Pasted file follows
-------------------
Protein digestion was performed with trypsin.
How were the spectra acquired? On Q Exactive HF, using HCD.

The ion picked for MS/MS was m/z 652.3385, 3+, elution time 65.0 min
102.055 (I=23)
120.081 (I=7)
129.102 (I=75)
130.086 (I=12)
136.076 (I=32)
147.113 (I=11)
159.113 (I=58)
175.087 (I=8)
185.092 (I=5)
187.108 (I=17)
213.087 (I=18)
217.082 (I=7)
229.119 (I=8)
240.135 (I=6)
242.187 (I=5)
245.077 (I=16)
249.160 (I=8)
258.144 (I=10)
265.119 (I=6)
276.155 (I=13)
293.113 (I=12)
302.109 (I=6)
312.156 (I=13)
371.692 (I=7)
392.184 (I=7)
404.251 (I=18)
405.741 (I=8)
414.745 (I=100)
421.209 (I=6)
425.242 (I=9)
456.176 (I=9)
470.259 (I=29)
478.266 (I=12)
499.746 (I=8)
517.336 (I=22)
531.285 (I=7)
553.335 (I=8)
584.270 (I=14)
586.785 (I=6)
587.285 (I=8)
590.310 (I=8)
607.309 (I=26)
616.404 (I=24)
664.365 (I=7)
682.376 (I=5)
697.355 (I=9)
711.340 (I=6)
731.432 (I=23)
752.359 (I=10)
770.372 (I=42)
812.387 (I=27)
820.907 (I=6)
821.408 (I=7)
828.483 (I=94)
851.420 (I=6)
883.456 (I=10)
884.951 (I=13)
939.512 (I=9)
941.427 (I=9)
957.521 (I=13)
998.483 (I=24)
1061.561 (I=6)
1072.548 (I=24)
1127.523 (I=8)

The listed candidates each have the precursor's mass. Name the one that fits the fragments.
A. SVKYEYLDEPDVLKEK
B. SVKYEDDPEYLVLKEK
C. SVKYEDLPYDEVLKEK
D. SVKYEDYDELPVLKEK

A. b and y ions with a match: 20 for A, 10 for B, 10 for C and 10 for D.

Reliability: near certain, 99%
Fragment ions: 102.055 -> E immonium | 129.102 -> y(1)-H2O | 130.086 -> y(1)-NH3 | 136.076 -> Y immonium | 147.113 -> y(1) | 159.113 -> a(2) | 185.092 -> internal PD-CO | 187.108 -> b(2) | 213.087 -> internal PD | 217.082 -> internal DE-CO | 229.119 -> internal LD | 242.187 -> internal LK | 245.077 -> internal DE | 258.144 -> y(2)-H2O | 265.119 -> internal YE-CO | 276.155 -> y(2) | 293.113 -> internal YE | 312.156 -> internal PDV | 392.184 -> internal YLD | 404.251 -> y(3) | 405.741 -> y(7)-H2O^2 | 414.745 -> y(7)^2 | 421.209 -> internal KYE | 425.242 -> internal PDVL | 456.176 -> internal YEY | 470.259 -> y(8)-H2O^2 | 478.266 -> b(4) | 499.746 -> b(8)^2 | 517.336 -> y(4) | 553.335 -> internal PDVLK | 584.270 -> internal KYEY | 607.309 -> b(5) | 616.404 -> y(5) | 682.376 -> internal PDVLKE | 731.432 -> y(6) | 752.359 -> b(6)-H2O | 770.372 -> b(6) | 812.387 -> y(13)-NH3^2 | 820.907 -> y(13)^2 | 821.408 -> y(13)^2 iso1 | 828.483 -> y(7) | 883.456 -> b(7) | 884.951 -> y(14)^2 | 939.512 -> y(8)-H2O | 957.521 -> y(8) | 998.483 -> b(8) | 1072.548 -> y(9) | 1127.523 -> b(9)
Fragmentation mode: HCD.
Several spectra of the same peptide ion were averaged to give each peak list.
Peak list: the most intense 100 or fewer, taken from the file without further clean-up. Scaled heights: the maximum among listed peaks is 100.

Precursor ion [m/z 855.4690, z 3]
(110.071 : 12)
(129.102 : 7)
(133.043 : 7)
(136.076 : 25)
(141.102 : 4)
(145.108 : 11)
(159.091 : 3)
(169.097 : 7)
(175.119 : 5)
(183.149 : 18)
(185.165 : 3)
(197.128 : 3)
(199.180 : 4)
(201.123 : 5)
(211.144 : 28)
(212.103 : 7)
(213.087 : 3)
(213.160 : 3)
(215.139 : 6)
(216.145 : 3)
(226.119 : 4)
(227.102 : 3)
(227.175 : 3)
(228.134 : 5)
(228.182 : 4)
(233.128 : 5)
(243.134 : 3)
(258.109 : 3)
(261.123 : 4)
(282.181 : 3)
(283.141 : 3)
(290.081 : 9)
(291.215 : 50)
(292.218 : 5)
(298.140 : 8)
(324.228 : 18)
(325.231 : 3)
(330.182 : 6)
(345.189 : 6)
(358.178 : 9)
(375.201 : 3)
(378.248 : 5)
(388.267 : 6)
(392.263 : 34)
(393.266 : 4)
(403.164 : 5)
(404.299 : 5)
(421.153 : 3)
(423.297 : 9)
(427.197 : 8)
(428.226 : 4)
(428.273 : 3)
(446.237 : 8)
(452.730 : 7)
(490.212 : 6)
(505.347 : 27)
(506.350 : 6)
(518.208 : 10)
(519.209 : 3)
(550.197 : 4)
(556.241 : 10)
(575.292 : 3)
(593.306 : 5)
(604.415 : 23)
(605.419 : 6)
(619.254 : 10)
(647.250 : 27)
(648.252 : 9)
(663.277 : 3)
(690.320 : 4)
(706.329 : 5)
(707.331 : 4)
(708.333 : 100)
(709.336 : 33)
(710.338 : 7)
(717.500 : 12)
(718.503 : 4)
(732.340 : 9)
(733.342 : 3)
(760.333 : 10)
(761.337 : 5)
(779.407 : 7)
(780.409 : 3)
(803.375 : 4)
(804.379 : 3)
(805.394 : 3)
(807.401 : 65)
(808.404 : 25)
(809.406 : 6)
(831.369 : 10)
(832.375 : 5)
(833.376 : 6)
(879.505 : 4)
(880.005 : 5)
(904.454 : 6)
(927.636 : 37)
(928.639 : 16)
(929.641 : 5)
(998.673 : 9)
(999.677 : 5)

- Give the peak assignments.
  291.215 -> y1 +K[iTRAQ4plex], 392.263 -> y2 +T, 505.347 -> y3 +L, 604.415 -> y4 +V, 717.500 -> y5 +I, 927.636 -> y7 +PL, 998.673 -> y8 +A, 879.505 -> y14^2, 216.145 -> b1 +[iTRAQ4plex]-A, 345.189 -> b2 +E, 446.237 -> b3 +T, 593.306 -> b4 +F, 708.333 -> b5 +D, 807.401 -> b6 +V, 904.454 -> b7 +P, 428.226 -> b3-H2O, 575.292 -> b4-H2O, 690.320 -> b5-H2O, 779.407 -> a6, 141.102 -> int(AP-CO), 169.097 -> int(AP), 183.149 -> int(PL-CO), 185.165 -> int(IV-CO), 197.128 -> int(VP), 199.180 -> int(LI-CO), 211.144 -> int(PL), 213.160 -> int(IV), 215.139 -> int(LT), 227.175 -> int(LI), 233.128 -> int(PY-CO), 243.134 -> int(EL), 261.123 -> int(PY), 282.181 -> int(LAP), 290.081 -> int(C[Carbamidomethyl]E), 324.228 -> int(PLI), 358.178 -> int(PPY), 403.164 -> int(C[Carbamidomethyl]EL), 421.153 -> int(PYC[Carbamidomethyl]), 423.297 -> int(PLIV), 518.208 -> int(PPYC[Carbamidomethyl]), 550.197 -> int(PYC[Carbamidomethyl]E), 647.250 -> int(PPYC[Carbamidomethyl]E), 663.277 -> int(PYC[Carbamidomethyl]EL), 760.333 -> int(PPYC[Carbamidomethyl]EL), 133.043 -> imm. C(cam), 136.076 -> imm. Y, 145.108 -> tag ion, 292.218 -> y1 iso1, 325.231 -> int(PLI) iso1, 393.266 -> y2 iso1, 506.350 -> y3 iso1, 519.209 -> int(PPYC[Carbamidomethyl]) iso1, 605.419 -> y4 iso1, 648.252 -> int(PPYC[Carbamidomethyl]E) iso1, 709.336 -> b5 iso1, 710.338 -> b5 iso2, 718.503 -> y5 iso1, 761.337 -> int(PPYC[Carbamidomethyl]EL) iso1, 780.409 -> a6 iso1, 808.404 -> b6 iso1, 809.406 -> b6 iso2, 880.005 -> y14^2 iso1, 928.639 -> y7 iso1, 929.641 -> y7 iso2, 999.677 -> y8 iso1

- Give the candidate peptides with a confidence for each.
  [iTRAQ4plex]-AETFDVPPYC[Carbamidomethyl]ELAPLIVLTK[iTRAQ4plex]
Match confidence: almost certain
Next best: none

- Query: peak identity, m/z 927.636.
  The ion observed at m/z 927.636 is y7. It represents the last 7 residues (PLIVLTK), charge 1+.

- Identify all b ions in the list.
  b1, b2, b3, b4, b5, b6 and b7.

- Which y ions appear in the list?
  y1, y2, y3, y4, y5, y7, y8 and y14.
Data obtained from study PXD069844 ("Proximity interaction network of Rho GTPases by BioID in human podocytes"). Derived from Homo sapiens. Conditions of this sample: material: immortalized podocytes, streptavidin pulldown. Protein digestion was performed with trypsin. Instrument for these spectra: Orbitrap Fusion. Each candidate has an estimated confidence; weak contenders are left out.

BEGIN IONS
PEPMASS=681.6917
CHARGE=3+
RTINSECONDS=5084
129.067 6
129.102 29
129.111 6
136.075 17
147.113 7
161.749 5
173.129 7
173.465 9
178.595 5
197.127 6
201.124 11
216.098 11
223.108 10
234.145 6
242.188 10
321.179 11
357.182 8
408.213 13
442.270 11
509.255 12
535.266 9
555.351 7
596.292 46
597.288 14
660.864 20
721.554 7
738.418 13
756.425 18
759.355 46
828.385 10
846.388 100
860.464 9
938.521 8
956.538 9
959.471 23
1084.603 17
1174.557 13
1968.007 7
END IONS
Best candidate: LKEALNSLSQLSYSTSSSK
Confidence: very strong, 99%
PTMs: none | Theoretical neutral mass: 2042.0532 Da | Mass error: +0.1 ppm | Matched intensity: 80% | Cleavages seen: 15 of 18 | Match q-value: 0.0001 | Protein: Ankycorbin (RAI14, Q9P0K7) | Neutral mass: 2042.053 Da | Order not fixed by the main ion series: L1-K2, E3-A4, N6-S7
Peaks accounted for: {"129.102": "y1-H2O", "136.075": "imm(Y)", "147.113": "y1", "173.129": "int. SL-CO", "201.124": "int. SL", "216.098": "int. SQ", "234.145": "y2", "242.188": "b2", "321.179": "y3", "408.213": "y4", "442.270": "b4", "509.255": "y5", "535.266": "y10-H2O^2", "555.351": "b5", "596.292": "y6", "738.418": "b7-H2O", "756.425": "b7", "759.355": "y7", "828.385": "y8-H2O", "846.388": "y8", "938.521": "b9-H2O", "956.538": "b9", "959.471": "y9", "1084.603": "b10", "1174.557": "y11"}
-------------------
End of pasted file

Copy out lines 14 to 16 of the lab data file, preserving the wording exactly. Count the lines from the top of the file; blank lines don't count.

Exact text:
213.087 (I=18)
217.082 (I=7)
229.119 (I=8)